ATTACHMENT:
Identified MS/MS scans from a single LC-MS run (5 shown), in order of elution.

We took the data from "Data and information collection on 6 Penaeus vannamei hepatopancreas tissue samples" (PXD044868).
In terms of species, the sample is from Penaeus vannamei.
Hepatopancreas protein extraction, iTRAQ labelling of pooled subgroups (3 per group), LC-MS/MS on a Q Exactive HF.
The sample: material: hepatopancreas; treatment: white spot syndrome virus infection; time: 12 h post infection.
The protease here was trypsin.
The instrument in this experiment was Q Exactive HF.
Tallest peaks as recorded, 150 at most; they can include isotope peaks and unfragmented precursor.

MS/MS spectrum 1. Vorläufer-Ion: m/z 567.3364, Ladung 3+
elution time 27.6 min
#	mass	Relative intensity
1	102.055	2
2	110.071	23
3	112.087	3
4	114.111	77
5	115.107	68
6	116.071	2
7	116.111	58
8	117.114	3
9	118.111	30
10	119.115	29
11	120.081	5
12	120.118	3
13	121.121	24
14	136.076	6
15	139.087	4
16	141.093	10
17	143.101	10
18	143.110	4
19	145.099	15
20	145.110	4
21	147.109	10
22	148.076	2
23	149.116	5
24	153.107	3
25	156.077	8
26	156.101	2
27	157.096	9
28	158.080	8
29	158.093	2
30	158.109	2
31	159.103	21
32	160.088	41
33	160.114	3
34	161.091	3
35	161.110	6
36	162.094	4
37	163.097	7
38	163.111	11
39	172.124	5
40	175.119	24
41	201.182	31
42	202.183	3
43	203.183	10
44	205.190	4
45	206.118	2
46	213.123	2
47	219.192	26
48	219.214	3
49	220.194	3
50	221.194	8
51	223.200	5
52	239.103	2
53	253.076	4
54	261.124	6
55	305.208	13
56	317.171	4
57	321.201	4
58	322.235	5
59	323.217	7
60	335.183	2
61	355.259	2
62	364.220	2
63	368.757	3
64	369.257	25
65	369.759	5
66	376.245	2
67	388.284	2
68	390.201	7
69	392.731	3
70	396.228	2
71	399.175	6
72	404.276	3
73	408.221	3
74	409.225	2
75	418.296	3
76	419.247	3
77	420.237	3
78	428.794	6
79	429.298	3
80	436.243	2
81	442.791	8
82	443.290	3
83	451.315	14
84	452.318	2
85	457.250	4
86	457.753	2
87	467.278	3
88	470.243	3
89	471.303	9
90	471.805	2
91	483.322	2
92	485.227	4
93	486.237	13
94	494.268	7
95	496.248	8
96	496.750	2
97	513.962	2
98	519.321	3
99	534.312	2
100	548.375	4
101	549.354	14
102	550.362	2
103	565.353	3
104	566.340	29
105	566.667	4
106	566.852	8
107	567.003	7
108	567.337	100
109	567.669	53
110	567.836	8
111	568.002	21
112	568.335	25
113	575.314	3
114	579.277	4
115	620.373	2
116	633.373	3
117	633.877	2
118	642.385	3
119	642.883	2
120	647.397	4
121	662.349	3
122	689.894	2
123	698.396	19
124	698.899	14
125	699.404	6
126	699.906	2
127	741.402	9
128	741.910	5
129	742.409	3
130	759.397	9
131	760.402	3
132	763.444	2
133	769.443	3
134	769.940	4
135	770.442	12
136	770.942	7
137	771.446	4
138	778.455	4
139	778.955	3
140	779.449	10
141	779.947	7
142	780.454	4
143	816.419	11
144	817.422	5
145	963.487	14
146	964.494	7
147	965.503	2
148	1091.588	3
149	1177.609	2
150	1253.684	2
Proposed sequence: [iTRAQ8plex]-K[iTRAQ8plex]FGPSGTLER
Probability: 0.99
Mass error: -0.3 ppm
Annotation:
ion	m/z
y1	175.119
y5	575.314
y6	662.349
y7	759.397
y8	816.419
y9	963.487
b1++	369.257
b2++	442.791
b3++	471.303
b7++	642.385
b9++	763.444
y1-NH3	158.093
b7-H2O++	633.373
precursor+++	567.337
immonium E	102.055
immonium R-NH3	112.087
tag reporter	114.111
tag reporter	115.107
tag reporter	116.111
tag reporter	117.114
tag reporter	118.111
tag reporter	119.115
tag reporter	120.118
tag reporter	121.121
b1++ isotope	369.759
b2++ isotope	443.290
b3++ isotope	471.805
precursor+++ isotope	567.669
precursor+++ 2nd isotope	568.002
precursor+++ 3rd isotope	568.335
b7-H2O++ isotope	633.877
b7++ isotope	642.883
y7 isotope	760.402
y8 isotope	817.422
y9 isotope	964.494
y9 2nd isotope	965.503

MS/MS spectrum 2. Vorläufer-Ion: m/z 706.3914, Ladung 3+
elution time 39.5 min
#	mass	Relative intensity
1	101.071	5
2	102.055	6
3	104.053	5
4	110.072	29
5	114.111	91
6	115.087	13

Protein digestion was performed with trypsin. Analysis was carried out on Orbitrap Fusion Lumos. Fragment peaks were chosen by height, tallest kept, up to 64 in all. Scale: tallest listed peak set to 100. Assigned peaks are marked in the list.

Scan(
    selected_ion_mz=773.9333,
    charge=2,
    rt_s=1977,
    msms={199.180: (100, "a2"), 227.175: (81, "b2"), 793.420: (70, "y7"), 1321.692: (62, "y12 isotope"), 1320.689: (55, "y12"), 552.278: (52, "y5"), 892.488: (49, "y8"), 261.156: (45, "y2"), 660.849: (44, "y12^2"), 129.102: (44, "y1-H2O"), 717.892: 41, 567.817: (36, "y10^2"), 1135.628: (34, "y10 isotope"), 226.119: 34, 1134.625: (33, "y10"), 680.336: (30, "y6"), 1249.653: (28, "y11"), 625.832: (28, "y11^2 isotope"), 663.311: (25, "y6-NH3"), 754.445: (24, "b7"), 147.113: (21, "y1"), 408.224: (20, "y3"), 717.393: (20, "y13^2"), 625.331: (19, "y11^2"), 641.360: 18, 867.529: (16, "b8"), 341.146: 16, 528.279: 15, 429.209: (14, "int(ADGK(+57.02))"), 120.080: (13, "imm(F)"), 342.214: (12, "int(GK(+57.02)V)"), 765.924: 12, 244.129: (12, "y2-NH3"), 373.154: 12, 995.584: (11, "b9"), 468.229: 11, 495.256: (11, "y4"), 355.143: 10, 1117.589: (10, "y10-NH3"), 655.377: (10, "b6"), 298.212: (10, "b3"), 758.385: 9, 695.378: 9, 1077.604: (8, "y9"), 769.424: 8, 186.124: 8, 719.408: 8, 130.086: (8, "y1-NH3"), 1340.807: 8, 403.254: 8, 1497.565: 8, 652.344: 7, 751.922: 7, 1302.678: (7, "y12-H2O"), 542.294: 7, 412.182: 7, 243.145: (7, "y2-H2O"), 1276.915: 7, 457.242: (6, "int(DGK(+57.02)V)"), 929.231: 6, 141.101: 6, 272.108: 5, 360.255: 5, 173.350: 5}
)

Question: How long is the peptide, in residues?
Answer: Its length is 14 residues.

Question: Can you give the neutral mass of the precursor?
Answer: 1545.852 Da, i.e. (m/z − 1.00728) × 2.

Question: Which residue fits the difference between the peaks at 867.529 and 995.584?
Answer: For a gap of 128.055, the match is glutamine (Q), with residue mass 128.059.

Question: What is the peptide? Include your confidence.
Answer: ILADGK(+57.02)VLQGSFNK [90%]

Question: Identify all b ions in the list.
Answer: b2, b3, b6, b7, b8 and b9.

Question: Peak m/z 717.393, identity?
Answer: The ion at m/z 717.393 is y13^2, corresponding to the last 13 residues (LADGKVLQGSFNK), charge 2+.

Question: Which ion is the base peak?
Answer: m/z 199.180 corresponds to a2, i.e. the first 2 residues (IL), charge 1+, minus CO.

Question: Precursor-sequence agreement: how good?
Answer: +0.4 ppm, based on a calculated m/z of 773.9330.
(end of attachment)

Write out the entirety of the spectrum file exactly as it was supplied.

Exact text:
Identified MS/MS scans from a single LC-MS run (5 shown), in order of elution.

We took the data from "Data and information collection on 6 Penaeus vannamei hepatopancreas tissue samples" (PXD044868).
In terms of species, the sample is from Penaeus vannamei.
Hepatopancreas protein extraction, iTRAQ labelling of pooled subgroups (3 per group), LC-MS/MS on a Q Exactive HF.
The sample: material: hepatopancreas; treatment: white spot syndrome virus infection; time: 12 h post infection.
The protease here was trypsin.
The instrument in this experiment was Q Exactive HF.
Tallest peaks as recorded, 150 at most; they can include isotope peaks and unfragmented precursor.

MS/MS spectrum 1. Vorläufer-Ion: m/z 567.3364, Ladung 3+
elution time 27.6 min
#	mass	Relative intensity
1	102.055	2
2	110.071	23
3	112.087	3
4	114.111	77
5	115.107	68
6	116.071	2
7	116.111	58
8	117.114	3
9	118.111	30
10	119.115	29
11	120.081	5
12	120.118	3
13	121.121	24
14	136.076	6
15	139.087	4
16	141.093	10
17	143.101	10
18	143.110	4
19	145.099	15
20	145.110	4
21	147.109	10
22	148.076	2
23	149.116	5
24	153.107	3
25	156.077	8
26	156.101	2
27	157.096	9
28	158.080	8
29	158.093	2
30	158.109	2
31	159.103	21
32	160.088	41
33	160.114	3
34	161.091	3
35	161.110	6
36	162.094	4
37	163.097	7
38	163.111	11
39	172.124	5
40	175.119	24
41	201.182	31
42	202.183	3
43	203.183	10
44	205.190	4
45	206.118	2
46	213.123	2
47	219.192	26
48	219.214	3
49	220.194	3
50	221.194	8
51	223.200	5
52	239.103	2
53	253.076	4
54	261.124	6
55	305.208	13
56	317.171	4
57	321.201	4
58	322.235	5
59	323.217	7
60	335.183	2
61	355.259	2
62	364.220	2
63	368.757	3
64	369.257	25
65	369.759	5
66	376.245	2
67	388.284	2
68	390.201	7
69	392.731	3
70	396.228	2
71	399.175	6
72	404.276	3
73	408.221	3
74	409.225	2
75	418.296	3
76	419.247	3
77	420.237	3
78	428.794	6
79	429.298	3
80	436.243	2
81	442.791	8
82	443.290	3
83	451.315	14
84	452.318	2
85	457.250	4
86	457.753	2
87	467.278	3
88	470.243	3
89	471.303	9
90	471.805	2
91	483.322	2
92	485.227	4
93	486.237	13
94	494.268	7
95	496.248	8
96	496.750	2
97	513.962	2
98	519.321	3
99	534.312	2
100	548.375	4
101	549.354	14
102	550.362	2
103	565.353	3
104	566.340	29
105	566.667	4
106	566.852	8
107	567.003	7
108	567.337	100
109	567.669	53
110	567.836	8
111	568.002	21
112	568.335	25
113	575.314	3
114	579.277	4
115	620.373	2
116	633.373	3
117	633.877	2
118	642.385	3
119	642.883	2
120	647.397	4
121	662.349	3
122	689.894	2
123	698.396	19
124	698.899	14
125	699.404	6
126	699.906	2
127	741.402	9
128	741.910	5
129	742.409	3
130	759.397	9
131	760.402	3
132	763.444	2
133	769.443	3
134	769.940	4
135	770.442	12
136	770.942	7
137	771.446	4
138	778.455	4
139	778.955	3
140	779.449	10
141	779.947	7
142	780.454	4
143	816.419	11
144	817.422	5
145	963.487	14
146	964.494	7
147	965.503	2
148	1091.588	3
149	1177.609	2
150	1253.684	2
Proposed sequence: [iTRAQ8plex]-K[iTRAQ8plex]FGPSGTLER
Probability: 0.99
Mass error: -0.3 ppm
Annotation:
ion	m/z
y1	175.119
y5	575.314
y6	662.349
y7	759.397
y8	816.419
y9	963.487
b1++	369.257
b2++	442.791
b3++	471.303
b7++	642.385
b9++	763.444
y1-NH3	158.093
b7-H2O++	633.373
precursor+++	567.337
immonium E	102.055
immonium R-NH3	112.087
tag reporter	114.111
tag reporter	115.107
tag reporter	116.111
tag reporter	117.114
tag reporter	118.111
tag reporter	119.115
tag reporter	120.118
tag reporter	121.121
b1++ isotope	369.759
b2++ isotope	443.290
b3++ isotope	471.805
precursor+++ isotope	567.669
precursor+++ 2nd isotope	568.002
precursor+++ 3rd isotope	568.335
b7-H2O++ isotope	633.877
b7++ isotope	642.883
y7 isotope	760.402
y8 isotope	817.422
y9 isotope	964.494
y9 2nd isotope	965.503

MS/MS spectrum 2. Vorläufer-Ion: m/z 706.3914, Ladung 3+
elution time 39.5 min
#	mass	Relative intensity
1	101.071	5
2	102.055	6
3	104.053	5
4	110.072	29
5	114.111	91
6	115.087	13

Protein digestion was performed with trypsin. Analysis was carried out on Orbitrap Fusion Lumos. Fragment peaks were chosen by height, tallest kept, up to 64 in all. Scale: tallest listed peak set to 100. Assigned peaks are marked in the list.

Scan(
    selected_ion_mz=773.9333,
    charge=2,
    rt_s=1977,
    msms={199.180: (100, "a2"), 227.175: (81, "b2"), 793.420: (70, "y7"), 1321.692: (62, "y12 isotope"), 1320.689: (55, "y12"), 552.278: (52, "y5"), 892.488: (49, "y8"), 261.156: (45, "y2"), 660.849: (44, "y12^2"), 129.102: (44, "y1-H2O"), 717.892: 41, 567.817: (36, "y10^2"), 1135.628: (34, "y10 isotope"), 226.119: 34, 1134.625: (33, "y10"), 680.336: (30, "y6"), 1249.653: (28, "y11"), 625.832: (28, "y11^2 isotope"), 663.311: (25, "y6-NH3"), 754.445: (24, "b7"), 147.113: (21, "y1"), 408.224: (20, "y3"), 717.393: (20, "y13^2"), 625.331: (19, "y11^2"), 641.360: 18, 867.529: (16, "b8"), 341.146: 16, 528.279: 15, 429.209: (14, "int(ADGK(+57.02))"), 120.080: (13, "imm(F)"), 342.214: (12, "int(GK(+57.02)V)"), 765.924: 12, 244.129: (12, "y2-NH3"), 373.154: 12, 995.584: (11, "b9"), 468.229: 11, 495.256: (11, "y4"), 355.143: 10, 1117.589: (10, "y10-NH3"), 655.377: (10, "b6"), 298.212: (10, "b3"), 758.385: 9, 695.378: 9, 1077.604: (8, "y9"), 769.424: 8, 186.124: 8, 719.408: 8, 130.086: (8, "y1-NH3"), 1340.807: 8, 403.254: 8, 1497.565: 8, 652.344: 7, 751.922: 7, 1302.678: (7, "y12-H2O"), 542.294: 7, 412.182: 7, 243.145: (7, "y2-H2O"), 1276.915: 7, 457.242: (6, "int(DGK(+57.02)V)"), 929.231: 6, 141.101: 6, 272.108: 5, 360.255: 5, 173.350: 5}
)

Question: How long is the peptide, in residues?
Answer: Its length is 14 residues.

Question: Can you give the neutral mass of the precursor?
Answer: 1545.852 Da, i.e. (m/z − 1.00728) × 2.

Question: Which residue fits the difference between the peaks at 867.529 and 995.584?
Answer: For a gap of 128.055, the match is glutamine (Q), with residue mass 128.059.

Question: What is the peptide? Include your confidence.
Answer: ILADGK(+57.02)VLQGSFNK [90%]

Question: Identify all b ions in the list.
Answer: b2, b3, b6, b7, b8 and b9.

Question: Peak m/z 717.393, identity?
Answer: The ion at m/z 717.393 is y13^2, corresponding to the last 13 residues (LADGKVLQGSFNK), charge 2+.

Question: Which ion is the base peak?
Answer: m/z 199.180 corresponds to a2, i.e. the first 2 residues (IL), charge 1+, minus CO.

Question: Precursor-sequence agreement: how good?
Answer: +0.4 ppm, based on a calculated m/z of 773.9330.